Why Is Peru Illegally Slaughtering 15,000 Dolphins Each Year?

  • by: Kevin Mathews
  • recipient: Vice Minister Javier Fernando Miguel Atkins Lerggios

A new report by the Animal Welfare Institute finds that over 100,000 cetaceans (dolphins, porpoises and small whales) are intentionally killed each year by fishers so they can be chopped up for bait. This inhumane practice is most common off the coast of Peru, where fishers catch up to an estimated 15,000 dolphins.

These dolphins aren't just being killed, they're being brutalized. Once they're pulled on to the boat, they're stabbed with harpoons and knives and left to slowly die in agony.

Hunting dolphins is already against the law in Peru, but the lack of enforcement isn't preventing the fishing industry from carrying on with killing dolphins and the like anyway. Though there have been some initial efforts to fix this problem, it's going to take a serious commitment from Peru to scare this thriving black market out of existence.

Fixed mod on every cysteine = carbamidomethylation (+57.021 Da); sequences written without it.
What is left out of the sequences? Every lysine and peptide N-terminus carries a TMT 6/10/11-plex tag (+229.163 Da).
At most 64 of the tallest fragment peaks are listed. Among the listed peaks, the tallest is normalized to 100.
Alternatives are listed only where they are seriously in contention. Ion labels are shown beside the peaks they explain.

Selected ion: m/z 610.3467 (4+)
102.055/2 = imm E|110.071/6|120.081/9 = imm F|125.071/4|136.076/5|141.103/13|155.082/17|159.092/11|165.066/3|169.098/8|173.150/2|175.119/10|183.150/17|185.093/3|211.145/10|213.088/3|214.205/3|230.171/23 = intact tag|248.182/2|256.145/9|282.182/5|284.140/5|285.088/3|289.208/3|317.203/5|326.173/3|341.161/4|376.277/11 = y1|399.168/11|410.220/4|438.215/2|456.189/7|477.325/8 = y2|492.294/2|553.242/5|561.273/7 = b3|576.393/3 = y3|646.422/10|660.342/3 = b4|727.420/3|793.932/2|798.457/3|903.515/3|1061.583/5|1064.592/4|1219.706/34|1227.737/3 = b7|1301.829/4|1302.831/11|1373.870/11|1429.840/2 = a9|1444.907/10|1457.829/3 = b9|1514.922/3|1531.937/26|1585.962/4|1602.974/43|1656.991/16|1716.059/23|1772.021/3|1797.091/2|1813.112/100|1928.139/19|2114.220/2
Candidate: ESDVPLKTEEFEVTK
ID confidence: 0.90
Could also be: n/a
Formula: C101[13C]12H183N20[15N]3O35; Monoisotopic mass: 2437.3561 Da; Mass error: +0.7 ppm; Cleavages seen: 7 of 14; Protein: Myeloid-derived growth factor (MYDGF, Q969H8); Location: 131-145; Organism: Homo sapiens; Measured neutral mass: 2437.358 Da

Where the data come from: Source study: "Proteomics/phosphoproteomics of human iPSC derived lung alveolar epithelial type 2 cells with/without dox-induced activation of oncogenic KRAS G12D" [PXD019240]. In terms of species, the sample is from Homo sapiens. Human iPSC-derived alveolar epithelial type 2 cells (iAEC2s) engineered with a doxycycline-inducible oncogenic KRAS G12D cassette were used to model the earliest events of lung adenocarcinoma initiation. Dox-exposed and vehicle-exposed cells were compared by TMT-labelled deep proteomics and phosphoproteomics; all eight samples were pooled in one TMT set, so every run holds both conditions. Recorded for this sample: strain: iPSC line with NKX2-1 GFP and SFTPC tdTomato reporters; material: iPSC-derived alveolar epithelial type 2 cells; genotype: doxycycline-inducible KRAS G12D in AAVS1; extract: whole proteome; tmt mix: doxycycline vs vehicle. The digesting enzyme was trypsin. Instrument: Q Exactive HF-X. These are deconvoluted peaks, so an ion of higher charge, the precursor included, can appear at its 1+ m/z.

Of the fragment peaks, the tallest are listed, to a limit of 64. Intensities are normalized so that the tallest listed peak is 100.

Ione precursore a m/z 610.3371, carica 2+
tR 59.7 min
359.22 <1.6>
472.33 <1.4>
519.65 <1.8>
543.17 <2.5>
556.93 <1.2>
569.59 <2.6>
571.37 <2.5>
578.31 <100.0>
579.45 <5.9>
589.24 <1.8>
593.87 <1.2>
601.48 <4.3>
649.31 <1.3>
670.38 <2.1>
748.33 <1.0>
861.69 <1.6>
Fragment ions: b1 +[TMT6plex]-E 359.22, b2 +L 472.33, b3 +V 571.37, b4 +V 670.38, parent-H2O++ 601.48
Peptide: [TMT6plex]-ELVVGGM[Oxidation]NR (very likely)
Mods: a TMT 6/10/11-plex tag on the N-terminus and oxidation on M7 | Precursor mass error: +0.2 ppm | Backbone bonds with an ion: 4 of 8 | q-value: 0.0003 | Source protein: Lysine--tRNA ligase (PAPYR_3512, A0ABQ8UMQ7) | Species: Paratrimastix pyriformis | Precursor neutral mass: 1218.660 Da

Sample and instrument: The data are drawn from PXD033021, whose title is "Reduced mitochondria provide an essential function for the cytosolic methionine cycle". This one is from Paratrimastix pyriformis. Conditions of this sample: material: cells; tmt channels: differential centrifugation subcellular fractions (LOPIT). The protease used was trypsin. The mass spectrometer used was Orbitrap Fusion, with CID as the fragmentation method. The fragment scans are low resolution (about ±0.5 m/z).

That's why we're calling on Vice Minister Javier Fernando Miguel Atkins Lerggios, the man in charge of fisheries and aquaculture in Peru, to commit himself to aggressively enforce the law. 

If undercover investigations by conservation groups can discover how prevelant this practice is, surely some government stings can catch the fishing industry in the act, too. 

Protect the dolphins, Peru! 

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